On my Athlon 1700+ with Geforce4MX, in 640.480.32, i did reach 70 fps. the copy was a regular "a32 rep movsd". (btw i wondered why it was 70 fps(i didnt sync), maybe the board wouldnt accept more vram writes than the vbl??)

i think you get decent framerates far before a 1.5Ghz processor, but couldnt test.
i also thought it was faster to write in RAM before if you are likely to overwrite pixels..and you can also read them fast.

in fact i was doing this because with my mem model and my system i wasnt able to call the flip func (an software bios int).

modern processors are truely capable of processing that much data realtime(well, not by far, but more than 5fps).

and i m not talking of SIMD (though i suspect mem bandwidth is the bottleneck here).

bye
Posted on 2004-06-16 15:11:18 by HeLLoWorld
btw tinyPTC for win32 does this.
(well, in fact,soft blit from your data seg RGBquad array to a ddraw VRAM surface, then ddraw flip)
x86asm, you might want to look at it, its the lib that made me come to win32 stuff.
Posted on 2004-06-16 15:14:50 by HeLLoWorld



??

I wouldnt say that.
have you ever tried it?

of course its slower than a few onboard register swap, but its far from being that slow.
i once wrote a dos .com program (using flat real mode, and my code even still was 16 bit) using vesa 2.0, where you get a pointer to the vram (mapped somewhere in the last Gig of adressable physical mem) and i was drawing things to a buffer in ram, then copying them to the LFB each frame, with no sync.

On my P133 with a s3 1Mb PCI card, in 640.480.16bits(even though i converted from 32b RAM backbuffer to the 16b VRAM LFB on the fly with my regular x86 code) i had something between 10 and 20 fps, but it prolly could ve been improved.

On my Athlon 1700+ with Geforce4MX, in 640.480.32, i did reach 70 fps. the copy was a regular "a32 rep movsd". (btw i wondered why it was 70 fps(i didnt sync), maybe the board wouldnt accept more vram writes than the vbl??)

i think you get decent framerates far before a 1.5Ghz processor, but couldnt test.
i also thought it was faster to write in RAM before if you are likely to overwrite pixels..and you can also read them fast.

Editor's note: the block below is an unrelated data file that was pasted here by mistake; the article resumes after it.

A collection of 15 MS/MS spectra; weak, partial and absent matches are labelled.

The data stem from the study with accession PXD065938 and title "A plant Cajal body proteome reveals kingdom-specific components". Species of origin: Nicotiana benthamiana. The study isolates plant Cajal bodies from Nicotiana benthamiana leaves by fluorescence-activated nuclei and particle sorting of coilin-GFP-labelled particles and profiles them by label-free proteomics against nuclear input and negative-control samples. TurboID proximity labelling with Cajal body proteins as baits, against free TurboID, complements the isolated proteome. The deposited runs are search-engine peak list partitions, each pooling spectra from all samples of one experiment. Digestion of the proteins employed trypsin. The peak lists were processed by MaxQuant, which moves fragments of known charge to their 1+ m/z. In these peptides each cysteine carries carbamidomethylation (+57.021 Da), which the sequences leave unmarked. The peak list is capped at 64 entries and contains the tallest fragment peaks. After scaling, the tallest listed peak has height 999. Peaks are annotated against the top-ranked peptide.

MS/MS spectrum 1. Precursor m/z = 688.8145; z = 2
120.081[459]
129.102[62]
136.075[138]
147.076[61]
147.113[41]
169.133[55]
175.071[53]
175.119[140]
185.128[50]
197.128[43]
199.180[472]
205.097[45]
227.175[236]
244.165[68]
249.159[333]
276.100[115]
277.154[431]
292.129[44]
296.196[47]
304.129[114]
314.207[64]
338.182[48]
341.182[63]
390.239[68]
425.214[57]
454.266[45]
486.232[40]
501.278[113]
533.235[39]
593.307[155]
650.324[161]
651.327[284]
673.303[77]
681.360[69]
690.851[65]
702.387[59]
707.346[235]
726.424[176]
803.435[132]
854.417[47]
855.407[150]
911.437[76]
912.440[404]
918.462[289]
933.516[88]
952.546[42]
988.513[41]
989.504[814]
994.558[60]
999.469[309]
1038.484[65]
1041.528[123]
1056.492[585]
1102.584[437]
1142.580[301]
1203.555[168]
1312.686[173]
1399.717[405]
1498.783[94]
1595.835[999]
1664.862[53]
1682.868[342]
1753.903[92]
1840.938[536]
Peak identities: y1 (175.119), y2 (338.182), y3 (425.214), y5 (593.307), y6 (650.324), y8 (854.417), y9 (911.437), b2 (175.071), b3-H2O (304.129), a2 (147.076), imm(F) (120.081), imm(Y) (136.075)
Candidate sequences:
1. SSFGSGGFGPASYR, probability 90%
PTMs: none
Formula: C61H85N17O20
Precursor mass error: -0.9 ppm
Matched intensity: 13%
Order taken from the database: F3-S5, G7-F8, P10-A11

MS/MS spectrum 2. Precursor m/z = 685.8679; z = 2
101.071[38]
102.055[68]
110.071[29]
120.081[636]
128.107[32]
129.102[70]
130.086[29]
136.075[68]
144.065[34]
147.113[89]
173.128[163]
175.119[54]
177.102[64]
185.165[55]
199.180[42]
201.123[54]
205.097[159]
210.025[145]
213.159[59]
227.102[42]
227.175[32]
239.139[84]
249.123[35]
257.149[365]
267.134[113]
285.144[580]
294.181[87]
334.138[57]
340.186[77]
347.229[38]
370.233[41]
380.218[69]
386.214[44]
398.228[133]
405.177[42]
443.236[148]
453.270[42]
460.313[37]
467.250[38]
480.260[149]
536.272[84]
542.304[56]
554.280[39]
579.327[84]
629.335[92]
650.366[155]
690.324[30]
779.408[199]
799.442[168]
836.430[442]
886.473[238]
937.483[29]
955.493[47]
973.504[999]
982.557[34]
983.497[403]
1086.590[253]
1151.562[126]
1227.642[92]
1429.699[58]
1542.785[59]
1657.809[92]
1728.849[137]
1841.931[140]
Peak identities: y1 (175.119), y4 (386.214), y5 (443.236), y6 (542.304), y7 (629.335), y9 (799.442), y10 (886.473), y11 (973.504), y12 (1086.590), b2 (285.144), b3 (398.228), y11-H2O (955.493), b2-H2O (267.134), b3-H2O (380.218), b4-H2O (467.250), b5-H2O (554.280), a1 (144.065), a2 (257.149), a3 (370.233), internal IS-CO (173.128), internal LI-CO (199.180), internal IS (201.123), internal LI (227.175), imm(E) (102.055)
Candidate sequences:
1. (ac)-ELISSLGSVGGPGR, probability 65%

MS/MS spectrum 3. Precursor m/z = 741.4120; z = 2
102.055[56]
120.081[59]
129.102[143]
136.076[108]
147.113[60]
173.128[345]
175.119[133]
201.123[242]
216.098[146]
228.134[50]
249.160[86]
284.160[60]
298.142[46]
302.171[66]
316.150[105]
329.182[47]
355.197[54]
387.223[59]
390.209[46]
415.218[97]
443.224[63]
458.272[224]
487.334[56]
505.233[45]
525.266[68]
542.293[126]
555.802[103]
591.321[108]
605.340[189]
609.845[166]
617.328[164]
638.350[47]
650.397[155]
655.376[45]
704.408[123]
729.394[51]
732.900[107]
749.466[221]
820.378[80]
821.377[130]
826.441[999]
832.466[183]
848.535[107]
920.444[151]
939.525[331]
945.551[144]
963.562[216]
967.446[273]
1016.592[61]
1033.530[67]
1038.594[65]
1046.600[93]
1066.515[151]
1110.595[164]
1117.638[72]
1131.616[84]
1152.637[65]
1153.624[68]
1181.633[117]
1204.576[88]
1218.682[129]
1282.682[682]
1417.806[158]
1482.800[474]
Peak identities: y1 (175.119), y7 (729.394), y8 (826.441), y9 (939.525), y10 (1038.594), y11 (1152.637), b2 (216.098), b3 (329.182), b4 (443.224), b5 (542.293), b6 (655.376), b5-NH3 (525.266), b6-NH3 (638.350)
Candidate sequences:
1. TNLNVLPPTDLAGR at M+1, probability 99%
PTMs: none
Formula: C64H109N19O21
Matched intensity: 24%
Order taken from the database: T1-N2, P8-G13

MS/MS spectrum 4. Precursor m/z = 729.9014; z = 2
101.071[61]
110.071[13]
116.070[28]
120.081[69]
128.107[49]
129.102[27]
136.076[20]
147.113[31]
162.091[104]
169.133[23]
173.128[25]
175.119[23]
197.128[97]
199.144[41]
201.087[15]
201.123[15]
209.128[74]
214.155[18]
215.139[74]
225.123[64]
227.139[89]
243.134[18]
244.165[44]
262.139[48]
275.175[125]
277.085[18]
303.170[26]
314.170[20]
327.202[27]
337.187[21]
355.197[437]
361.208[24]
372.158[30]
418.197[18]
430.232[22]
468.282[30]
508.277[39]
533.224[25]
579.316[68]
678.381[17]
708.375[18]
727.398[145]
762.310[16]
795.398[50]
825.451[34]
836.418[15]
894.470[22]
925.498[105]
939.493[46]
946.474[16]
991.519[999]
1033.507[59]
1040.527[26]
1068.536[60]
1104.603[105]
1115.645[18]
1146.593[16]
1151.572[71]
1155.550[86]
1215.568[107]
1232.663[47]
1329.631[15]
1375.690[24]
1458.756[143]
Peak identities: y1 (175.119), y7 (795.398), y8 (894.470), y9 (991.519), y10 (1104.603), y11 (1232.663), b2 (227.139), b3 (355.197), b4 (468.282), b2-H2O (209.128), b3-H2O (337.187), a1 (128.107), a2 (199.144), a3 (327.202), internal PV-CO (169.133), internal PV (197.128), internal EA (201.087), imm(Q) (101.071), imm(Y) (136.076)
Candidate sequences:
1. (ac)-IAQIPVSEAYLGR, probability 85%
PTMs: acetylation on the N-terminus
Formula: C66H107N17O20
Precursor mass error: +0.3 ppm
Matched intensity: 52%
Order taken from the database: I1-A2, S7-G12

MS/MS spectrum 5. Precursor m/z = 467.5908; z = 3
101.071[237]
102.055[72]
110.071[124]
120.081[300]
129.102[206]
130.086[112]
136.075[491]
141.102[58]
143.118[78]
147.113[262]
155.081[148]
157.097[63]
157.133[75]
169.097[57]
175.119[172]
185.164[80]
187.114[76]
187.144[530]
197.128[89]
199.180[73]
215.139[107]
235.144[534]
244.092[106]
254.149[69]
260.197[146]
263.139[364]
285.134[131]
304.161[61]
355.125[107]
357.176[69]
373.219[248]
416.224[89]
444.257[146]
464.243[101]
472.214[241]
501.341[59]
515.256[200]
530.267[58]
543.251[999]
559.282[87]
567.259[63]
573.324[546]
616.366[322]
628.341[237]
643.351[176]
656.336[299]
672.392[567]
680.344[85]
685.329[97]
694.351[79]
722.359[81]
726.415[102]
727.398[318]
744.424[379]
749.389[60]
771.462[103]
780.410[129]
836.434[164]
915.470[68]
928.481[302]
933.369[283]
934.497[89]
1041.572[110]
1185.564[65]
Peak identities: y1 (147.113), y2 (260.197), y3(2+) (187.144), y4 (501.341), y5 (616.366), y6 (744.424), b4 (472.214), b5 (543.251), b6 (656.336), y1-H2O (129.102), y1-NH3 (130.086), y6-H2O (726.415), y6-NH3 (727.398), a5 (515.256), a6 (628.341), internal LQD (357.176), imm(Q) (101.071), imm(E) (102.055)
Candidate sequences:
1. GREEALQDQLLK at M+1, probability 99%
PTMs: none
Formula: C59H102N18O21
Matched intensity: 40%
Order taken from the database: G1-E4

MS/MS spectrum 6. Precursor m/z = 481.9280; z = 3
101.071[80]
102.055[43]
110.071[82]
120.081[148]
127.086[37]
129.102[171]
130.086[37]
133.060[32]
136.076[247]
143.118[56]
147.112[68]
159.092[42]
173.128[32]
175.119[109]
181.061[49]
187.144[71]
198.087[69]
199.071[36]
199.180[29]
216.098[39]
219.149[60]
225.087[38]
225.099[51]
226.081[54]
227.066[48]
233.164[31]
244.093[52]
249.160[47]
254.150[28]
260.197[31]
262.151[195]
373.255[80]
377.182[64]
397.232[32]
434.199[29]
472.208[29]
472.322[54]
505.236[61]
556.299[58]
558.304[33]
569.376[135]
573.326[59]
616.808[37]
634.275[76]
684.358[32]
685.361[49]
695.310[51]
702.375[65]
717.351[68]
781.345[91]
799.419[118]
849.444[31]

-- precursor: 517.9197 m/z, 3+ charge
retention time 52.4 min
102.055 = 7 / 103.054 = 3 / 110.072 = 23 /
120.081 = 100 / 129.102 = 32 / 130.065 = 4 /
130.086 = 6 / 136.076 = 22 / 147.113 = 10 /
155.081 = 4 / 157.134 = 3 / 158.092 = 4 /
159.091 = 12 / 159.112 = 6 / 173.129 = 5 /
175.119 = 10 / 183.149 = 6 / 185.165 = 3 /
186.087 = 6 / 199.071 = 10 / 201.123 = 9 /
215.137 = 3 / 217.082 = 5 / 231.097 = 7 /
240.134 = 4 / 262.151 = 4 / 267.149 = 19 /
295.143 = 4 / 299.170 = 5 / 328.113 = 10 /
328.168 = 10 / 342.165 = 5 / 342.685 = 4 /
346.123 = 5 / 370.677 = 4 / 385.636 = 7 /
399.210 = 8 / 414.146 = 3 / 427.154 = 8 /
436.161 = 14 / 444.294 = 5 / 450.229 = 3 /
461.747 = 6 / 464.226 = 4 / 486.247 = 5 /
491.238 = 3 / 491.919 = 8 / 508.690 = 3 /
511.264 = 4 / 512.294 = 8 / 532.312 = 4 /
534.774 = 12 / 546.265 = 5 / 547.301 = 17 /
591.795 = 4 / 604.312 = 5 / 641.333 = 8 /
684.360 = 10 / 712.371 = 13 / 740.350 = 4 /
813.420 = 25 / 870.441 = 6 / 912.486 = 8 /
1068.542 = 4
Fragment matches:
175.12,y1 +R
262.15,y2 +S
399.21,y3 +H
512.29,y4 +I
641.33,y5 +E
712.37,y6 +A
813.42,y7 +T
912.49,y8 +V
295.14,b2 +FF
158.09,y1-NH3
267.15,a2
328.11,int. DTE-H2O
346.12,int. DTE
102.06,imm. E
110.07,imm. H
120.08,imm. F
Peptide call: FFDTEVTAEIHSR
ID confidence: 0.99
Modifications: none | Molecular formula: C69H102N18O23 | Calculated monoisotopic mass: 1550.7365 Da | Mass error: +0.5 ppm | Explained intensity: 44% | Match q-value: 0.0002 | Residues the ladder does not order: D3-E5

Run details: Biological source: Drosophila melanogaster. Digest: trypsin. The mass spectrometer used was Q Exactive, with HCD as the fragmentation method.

in fact i was doing this because with my mem model and my system i wasnt able to call the flip func (an software bios int).

modern processors are truely capable of processing that much data realtime(well, not by far, but more than 5fps).

and i m not talking of SIMD (though i suspect mem bandwidth is the bottleneck here).

bye


Scali is right though, it is suicide to go over 640x480, even on a reasonably fast system the overhead of copying the data would be too much. 640x480 is fine, but try going over that? I have optimized my copy routine to use the MMX and SSE instruction movntps and still 800x600x32 is a little too much for my Duron 1.3Ghz, which is why I opted to keep my emulator to 640x480x32, but I'm not keeping it there, I'm thinking of dropping the resolution again and switching to 8-bit color mode (the SMS VDP can only display 16 colors on the screen at the same time, why do I need more thn 256?!?!)
Posted on 2004-06-16 15:15:11 by x86asm
I wouldnt say that.
have you ever tried it?


Yes I have, that's why I say it ;)
Just take a look at the bandwidth required for eg 800x600 32 bit at 100 fps. That would be 800*600*4*100 = 192000000 bytes/s.
So 183 mb/s.
A PCI bus would already be out of the question, since it has a theoretical maximum of 133 mb/s.
AGP has more bandwidth, it actually has enough to deliver. But you generally do not get the maximum theoretical bandwidth in practice due to a number of factors. At any rate, what it comes down to is that you will spend a significant amount of time just copying the image from memory to screen. And then you still have to draw in the remaining time. Things get slow quickly. I want to spend most of my time drawing, not getting it on screen.

modern processors are truely capable of processing that much data realtime(well, not by far, but more than 5fps).


It's not about the processors, as said before. It's about the PCI/AGP bottleneck. If the processor was actually located on the videocard, with direct access to the high-speed videomemory, you'd get much better performance. That's more or less why PCs have display accelerator cards with videomem anyway. Most other systems have one big pool of memory, and a few processors that use it (the XBox for example). If you look at the bad performance of integrated chipsets for PCs... it's mainly because they are using the slow mainmemory, rather than dedicated graphics memory. And then they still have a direct path to it, no PCI/AGP bus.
Posted on 2004-06-16 15:28:05 by Scali
I do 800x600x16 software flip and many other things in HE at framerates of 20-50FPS or so ;) without any optimizations whatsoever.

IF i just flipp and do NOT do other paints (like units,shadows,full screen alpha FOW, terrain,effects,interfaces,trees etc) ... and add a little algorithmic optimization like dirty scan lines: I get 300-500fps easy.

You are not setting your buffer corectly OR you are reading from a surface located in video memory